Thursday, February 28, 2008

Welcome to PigAd Blog

Hi. Click on the ad for a bigger version.

If you've found this blog after reading an ad on the streets of Sydney then thanks for making it this far. Well done remembering the address.

If you've stumbled in here or followed a link then have look at the ad and the rest of the blog will make more sense.

Please leave a comment and let me know what you think.

This blog aims to do two things. Explain how the ad came to be and provide further information on factory farming of pigs in Australia.

There are some other posts on here which talk about pigs and factory farming. Look for them in the right hand column. Or click here (how smart are pigs?) or here (factory farming films).

For the story on how I won the ad click here (I won ad space...).

For the short story read this:

I won the ad space as part of an advertising course. The prize was 100 poster sites to use anywhere in Australia.

I chose Sydney because most pig factory farms are in NSW. Pigs are kept in terrible conditions in factory farms. Because they are factories, the animal's welfare is only given consideration where it leads to more profit.

The result is that pigs are kept in cages too small to turn around in.

You and I can change this by choosing free-range pork, asking for free-range pork or giving up eating pork altogether.

Wednesday, February 27, 2008

Factory Farming Films

Animals Australia have posted several videos to the web demonstrating the plight of factory farmed animals. This one deals specifically with pregnant female pigs:

This one is about factory farming in general and is narrated by the front man for Aussie band Kisschasy, Darren Cordeux.

This excellent film from the US details the human as well as animal cost of factory farming as well as providing some thought provoking information on pigs themselves.

The Pig Picture (Part One)

The Pig Picture (Part Two)

Here's an animated series which explains some of the politics and motives behind factory farming, based on the Matrix series.

Part One.

Part two.

Part two and a half.

Sunday, February 24, 2008

Just how smart are pigs?

You may have had someone tell you pigs are pretty smart animals. If not, you could be surprised to learn that some think their intelligence rivals that of dogs. In any case, what follows is an interesting link and a video showing a pig in action.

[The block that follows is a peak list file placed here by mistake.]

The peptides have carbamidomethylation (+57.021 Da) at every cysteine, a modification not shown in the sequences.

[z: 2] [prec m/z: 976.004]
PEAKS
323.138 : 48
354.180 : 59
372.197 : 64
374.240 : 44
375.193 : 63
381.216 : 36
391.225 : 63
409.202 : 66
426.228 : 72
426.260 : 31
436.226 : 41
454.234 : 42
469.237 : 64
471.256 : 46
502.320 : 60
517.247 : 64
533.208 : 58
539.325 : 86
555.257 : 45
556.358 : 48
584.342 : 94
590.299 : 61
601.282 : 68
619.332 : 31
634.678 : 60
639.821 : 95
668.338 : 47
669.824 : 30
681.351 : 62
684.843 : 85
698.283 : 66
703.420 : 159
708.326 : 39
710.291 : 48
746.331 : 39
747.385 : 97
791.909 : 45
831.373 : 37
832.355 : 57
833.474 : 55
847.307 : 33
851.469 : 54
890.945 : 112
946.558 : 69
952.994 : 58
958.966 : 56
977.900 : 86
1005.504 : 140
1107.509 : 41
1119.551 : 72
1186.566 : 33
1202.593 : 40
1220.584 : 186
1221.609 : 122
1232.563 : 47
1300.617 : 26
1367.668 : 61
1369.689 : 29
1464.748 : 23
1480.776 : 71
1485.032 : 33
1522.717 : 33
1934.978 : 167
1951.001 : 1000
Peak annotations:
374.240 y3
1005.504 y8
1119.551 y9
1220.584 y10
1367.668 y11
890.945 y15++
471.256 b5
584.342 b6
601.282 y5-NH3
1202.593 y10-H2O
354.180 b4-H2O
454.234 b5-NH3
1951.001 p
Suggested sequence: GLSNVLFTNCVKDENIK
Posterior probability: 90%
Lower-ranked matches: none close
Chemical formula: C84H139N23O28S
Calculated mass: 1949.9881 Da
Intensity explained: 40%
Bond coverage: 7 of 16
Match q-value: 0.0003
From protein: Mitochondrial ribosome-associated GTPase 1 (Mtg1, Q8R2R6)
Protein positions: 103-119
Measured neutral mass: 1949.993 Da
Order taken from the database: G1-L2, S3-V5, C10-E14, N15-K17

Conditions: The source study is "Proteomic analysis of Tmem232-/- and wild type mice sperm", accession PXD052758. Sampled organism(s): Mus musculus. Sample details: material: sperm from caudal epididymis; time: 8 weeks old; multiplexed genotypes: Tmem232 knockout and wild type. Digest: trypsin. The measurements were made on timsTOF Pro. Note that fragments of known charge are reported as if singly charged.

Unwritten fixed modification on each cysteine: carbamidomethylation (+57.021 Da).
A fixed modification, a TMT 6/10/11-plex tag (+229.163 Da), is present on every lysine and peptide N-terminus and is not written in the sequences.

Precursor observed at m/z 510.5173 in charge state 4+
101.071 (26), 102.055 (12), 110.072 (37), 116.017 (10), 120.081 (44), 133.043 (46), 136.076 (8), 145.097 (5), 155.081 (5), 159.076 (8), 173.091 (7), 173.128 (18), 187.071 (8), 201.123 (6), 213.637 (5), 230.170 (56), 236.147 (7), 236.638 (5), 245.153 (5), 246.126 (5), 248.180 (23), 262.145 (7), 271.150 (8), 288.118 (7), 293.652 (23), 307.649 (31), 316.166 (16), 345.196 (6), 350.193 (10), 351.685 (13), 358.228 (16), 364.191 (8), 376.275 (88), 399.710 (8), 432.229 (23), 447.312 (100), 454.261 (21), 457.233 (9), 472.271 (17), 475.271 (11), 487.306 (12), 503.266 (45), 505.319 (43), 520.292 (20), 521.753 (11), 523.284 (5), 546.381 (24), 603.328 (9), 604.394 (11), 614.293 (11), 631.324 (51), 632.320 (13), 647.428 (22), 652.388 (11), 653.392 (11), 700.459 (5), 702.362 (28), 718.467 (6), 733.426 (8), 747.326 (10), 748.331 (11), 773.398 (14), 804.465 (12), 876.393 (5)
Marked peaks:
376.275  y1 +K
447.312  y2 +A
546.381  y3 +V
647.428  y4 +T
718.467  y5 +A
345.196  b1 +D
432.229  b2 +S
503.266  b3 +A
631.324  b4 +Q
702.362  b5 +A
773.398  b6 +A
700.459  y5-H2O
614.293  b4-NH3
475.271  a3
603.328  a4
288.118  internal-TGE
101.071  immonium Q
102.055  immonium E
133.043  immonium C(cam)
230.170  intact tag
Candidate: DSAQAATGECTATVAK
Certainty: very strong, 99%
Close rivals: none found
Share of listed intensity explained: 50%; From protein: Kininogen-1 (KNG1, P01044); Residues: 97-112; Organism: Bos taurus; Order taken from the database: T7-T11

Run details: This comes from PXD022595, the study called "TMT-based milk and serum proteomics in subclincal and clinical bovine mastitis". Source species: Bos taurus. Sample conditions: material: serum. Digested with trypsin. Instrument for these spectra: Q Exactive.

Let's start with the video. This pig is called Mudslinger and you'll hear the trainer saying it's less than a year old. It'd be fairly amazing to see a child of 12 months doing what this animal does, let alone a baby pig.

Penn State University conducted research between 1996 and 1998. They showed that pigs can be taught to maneuver a modified joystick to move a cursor on a video monitor.

For rewards of M&M's, Skittles or Reese's Pieces, the pigs moved the cursor over to a target, then used the cursor to distinguish among scribbles drawn by the researcher's grandchild.

The pigs were shown one scribble, then a few seconds later shown the same scribble along with a second. They used the joystick and cursor to distinguish between the scribble they had seen before and the one they were seeing for the first time.

The pigs learned these tasks within 5 to 10 attempts, "very quickly, as quickly as chimpanzees", said researcher Stanley Curtis, then professor of dairy and animal science and now an adjunct animal sciences professor at the University of Illinois.

For more on this research, click here.

But are pigs smarter than dogs?

Both pigs and dogs are quite smart, says Brenda Coe, adjunct assistant professor of animal science, who helped Curtis in the initial stages of his work and also teaches dog behavior in a canine management class. But "intelligence" in animals is typically defined in a limited way, as the ability to learn what people try to teach them.